Sunday, September 28, 2014
Day 79 of 100 Days of Good Karma.
Someone asked how I found the lump, and what brought me to the doctor. I wish I could say it was as simple as finding a lump in the shower and I was at the doctor the next day.
Unfortunately, the story isn’t that cut and dry.
My very first mammogram happened a few years ago.
I was about 30 years old, and I thought I felt a lump in my left breast.
Even though it scared the shit out of me I scheduled a mammogram just like I thought I was supposed to.
I went through the pushing and pulling and man-handling and squeezing and compressing and the ‘take a breath – hold it’ rigmarole of breast imaging.
I’d heard older women joke about the misery of mammograms before, but this was my first time experiencing it first hand.
Let’s just say it was an educational experience.
After the scans were over I sat in an exam room waiting for the doctor to come in. I was wearing the obligatory hospital gown top (open to the front!), feeling cold and bruised and ridiculous. I just wanted this whole thing to be over.
The doctor came in and had me remove the top. He very brusquely asked, “Where is the lump?”
I pointed. The doctor and nurse stared at my chest.
I had the distinct feeling the doctor thought I was wasting his time. I think he even made a comment about my young age.
I will never forget the stomach roiling humiliation of that moment.
I chastised myself for being there at all. Thirty year old women, I told myself, do not find lumps in their breasts.
Now I know differently.
It is very hard to maintain that there might be something medically wrong when you find yourself sitting half naked in front of a strange man.
All I wanted was to put my shirt on and creep away. Instead I tried to get ahold of myself.
This was important, damn it.
The doctor peered closer and then felt around some. I felt my face flame. This guy had had the bedside manner of a Neanderthal.
I don’t remember if they showed me the images or not. It was too long ago.
I do remember him examining me and saying, “There is a lot of dense breast tissue. But a lot of women have dense breast tissue.”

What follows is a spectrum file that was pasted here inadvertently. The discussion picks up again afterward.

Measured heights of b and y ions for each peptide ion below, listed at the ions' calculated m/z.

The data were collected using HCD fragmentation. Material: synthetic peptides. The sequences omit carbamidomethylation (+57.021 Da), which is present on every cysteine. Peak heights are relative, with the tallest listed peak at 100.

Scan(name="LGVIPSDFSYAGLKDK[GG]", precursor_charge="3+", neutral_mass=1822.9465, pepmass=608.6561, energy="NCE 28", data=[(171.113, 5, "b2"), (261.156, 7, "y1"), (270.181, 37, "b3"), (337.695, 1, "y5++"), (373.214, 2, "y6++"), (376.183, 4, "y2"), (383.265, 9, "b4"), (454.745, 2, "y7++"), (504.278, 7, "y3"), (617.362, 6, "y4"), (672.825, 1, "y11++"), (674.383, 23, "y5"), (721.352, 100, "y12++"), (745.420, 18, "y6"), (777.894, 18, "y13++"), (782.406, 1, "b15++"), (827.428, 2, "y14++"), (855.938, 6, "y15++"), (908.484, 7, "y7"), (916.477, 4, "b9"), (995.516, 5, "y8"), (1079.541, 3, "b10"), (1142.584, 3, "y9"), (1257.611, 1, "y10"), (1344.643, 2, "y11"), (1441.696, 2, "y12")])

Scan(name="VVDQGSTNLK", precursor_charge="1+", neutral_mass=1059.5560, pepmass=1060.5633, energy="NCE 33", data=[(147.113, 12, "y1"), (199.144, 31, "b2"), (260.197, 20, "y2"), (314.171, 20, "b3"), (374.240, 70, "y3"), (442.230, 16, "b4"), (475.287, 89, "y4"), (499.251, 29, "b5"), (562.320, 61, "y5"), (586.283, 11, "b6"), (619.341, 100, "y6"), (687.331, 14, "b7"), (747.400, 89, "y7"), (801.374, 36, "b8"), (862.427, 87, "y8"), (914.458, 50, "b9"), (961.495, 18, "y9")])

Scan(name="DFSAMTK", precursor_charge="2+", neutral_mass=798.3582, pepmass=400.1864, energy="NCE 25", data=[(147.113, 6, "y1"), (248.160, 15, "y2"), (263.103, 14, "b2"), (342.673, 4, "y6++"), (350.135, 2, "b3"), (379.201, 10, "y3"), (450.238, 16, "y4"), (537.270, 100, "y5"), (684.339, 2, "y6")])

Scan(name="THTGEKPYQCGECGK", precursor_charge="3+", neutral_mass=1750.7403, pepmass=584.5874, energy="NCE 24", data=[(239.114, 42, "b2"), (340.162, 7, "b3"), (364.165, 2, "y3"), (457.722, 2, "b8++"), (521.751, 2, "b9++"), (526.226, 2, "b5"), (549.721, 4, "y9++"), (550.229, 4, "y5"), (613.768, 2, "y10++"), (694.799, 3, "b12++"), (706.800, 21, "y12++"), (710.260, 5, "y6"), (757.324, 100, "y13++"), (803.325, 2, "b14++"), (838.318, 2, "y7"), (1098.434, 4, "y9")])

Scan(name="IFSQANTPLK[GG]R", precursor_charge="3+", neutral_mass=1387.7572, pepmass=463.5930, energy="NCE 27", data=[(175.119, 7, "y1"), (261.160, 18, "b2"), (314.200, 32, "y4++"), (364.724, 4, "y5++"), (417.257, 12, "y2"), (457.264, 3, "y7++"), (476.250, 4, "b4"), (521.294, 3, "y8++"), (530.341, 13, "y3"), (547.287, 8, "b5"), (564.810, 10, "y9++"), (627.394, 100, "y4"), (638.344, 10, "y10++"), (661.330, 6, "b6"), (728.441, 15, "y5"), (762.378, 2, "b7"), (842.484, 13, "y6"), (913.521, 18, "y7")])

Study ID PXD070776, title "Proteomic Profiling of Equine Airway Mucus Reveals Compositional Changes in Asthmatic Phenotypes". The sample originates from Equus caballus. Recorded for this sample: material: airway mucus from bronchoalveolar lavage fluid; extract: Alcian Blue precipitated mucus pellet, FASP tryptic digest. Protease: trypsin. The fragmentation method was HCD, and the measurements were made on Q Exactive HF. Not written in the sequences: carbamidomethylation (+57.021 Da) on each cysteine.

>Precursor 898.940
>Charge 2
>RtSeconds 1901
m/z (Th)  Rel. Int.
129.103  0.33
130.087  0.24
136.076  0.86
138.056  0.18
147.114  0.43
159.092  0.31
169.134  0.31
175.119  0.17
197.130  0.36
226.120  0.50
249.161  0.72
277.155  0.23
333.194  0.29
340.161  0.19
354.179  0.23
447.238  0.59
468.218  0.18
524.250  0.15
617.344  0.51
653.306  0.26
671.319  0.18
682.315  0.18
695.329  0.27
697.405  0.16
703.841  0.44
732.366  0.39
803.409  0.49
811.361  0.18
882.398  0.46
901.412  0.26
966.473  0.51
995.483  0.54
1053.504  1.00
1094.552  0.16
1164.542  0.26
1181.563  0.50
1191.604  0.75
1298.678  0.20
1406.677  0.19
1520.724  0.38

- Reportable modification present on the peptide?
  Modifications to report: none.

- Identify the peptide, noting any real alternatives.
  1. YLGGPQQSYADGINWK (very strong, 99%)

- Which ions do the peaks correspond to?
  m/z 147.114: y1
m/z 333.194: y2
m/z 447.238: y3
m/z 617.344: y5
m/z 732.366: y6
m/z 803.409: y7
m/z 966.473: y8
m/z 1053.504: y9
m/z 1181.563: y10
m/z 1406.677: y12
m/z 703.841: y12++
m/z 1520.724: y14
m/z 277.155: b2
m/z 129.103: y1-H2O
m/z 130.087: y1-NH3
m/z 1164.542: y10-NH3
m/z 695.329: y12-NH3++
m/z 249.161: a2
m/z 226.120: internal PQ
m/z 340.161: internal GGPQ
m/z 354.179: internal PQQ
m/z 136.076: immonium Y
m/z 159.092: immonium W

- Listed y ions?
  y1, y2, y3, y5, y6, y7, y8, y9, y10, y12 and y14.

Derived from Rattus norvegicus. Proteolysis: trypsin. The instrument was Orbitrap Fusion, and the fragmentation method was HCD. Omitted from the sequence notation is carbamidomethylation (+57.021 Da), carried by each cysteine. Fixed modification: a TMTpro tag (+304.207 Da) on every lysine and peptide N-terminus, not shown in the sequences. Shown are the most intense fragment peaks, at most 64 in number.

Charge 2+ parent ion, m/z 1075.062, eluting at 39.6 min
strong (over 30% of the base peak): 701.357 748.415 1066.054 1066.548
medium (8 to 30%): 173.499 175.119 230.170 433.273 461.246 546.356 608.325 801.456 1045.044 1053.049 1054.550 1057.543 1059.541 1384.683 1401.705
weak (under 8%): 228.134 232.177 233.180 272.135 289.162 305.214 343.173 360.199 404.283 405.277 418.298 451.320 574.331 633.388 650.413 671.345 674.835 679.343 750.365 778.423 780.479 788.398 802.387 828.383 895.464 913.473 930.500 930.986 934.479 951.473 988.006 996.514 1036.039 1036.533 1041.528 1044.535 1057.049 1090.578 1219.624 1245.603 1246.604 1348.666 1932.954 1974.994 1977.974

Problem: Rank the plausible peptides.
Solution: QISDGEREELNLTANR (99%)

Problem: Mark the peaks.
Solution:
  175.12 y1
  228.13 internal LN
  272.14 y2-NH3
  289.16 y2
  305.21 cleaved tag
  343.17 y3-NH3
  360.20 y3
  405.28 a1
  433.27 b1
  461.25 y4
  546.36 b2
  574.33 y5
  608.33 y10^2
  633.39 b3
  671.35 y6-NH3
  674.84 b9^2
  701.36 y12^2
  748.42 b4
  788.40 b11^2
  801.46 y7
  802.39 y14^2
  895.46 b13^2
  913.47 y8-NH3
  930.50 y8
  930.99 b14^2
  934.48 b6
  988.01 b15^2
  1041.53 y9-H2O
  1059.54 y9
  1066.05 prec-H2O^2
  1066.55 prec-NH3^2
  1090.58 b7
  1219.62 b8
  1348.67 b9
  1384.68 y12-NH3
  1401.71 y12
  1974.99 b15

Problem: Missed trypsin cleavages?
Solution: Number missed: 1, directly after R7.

Thinking I was in the clear, I gratefully put my shirt back on and went along my merry way.
Over the next four years, any time I felt the lump in the shower I reassured myself, “It’s just dense breast tissue. A doctor said so.”
Fast forward to 2014: I have Stage 3 breast cancer, and the ‘dense breast tissue’ he talked about is the largest of the two tumors.
In retrospect, yes the lump changed. But it changed so gradually over four years that I barely noticed. The only reason I feel a change is because the lump is now changing back, growing smaller and softer.
I don’t know why the lump wasn’t biopsied back then then. I figured hey, they’re the experts, and so moved on.
Any time the lump came up during an annual physical, I told my doctor I’d had the lump checked and it was just dense breast tissue.
I thought the lump was a known quantity. Just a weird but common irregularity in my body.
I don’t know if the lump was cancer then. If it wasn’t, it became cancer later, growing and spreading in a quiet and insidious way.
After being diagnosed this year, I found out that at least three other women I know went to the same imaging place and were also told there wasn’t a problem.
All three had breast cancer.
Two of these women are no longer living.
One was my friend Patti.
Today’s silver lining: Even though I kick myself for those years when I might have been able to do something about the lump, I’m glad I caught the cancer now before it could spread even further into my body.
I won’t put the name of the first imaging center here (I prefer not to get sued). But if you live in this area, I’d be happy to steer you in the direction of a good imaging center for your breast diagnostic needs.
So that’s how the lump was found the first time.
Please, if you feel that there is something wrong, do not let a doctor make you feel stupid or too young or like the problem is in your head.
Be braver than I was. Push back. Ask questions. Get a second opinion.
I know it’s hard, but your life is worth it.
Stay tuned for Part 2 of the story: what brought me back to the doctor.
What’s your silver lining today? I love comments!